Dealing with workplace relationships

Workplace relationships do happen, unsurprisingly when you consider how much time is spent at work by many in the UK.

But when romance does blossom what can you do to ensure professionalism and productivity do not suffer.

It might be worth having a quiet word with the happy couple to highlight the potential problems and the need to be professional within the workplace.

Alternatively you could speak to their manager, discuss your concerns, and ask them to address the relationship, early on to avoid it becoming an issue in the office. Many organisations state that employees have to inform their line manager if they have a relationship with another employee. The manager can then ensure that the individuals involved are aware of the need to behave professionally and not bring their private life into the workplace.

Some UK employers are following the US in terms of “anti-dating” clauses in employment terms because they are concerned about sexual harassment claims if the marriage or relationship breaks down, or if employees handle sensitive information as part of their job e.g. lawyers, bankers and accountants. However, this is quite difficult to enforce and may just encourage employees to keep their relationships quiet.

Workplace relationships: take precautions

The Trades Union Congress (TUC) says small businesses should take a realistic view of workplace relationships.

With the amount of time Britons spend at work, it is not surprising that an estimated quarter of all long-term relationships are formed between colleagues.

Romantic relationships between employees have the potential to damage a business, either while the happy couple are still together or in the aftermath of a messy split. With this in mind, it’s understandable that employers may want to control or stop workplace liaisons.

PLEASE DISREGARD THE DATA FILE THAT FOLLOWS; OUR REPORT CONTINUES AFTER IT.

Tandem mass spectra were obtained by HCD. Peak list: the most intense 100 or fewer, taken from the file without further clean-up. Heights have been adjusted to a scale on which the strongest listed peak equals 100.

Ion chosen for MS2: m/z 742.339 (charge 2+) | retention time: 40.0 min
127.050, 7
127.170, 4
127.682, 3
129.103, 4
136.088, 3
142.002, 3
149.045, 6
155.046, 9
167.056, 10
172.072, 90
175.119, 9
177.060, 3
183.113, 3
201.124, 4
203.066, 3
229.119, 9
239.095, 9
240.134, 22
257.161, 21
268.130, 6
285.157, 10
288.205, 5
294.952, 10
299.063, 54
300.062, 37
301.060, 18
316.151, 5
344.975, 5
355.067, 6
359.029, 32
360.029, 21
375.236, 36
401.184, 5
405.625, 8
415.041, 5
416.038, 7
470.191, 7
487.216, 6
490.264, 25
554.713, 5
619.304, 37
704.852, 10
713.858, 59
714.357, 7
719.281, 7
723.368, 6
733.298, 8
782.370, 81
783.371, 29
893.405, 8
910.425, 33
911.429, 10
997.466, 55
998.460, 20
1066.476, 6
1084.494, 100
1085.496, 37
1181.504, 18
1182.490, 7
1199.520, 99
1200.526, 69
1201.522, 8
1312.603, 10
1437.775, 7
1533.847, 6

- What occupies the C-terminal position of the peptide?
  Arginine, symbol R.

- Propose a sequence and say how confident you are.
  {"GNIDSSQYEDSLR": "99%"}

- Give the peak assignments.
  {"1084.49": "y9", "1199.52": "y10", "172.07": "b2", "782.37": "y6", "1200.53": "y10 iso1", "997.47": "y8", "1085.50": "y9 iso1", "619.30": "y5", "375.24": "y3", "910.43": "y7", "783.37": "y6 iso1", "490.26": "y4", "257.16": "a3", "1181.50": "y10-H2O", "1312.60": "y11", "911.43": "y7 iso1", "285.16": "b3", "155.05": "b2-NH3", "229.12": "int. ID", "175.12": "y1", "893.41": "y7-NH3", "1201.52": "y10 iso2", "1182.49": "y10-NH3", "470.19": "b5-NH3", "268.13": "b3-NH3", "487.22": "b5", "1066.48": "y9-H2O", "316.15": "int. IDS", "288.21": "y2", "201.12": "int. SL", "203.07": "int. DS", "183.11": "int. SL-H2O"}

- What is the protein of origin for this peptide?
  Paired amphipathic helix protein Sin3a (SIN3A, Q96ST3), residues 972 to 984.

However, the TUC has warned that American-style bans on relationships and so-called love contracts have no place in the UK, where workers have more legal protection over privacy and “rights to association” from the 1998 Human Rights Act.

To help employers deal with such a delicate issue, the TUC advises employers that they can develop HR policies specifically targeted at workplace relationships. But it stresses that there is a big difference between requiring staff to behave professionally at work and the more draconian banning of relationships.

Legally speaking, a relationship ban may be in contravention of the right to association, although no legal precedent has yet been set. However, an employee dismissed or disciplined under such a policy could well have grounds to go to an employment tribunal.

From a common-sense point of view, such an extreme measure would more than likely cause staff to keep relationships secret and possibly cause resentment towards the employer.

The TUC advise taking legal advice before putting in place any sort of relationship policy.

Alan Dobie

Alan Dobie

Alan was assistant editor at Vitesse Media Plc (previous owner of before moving on to a content producer role at Reed Business Information. He has over 17 years of experience in the...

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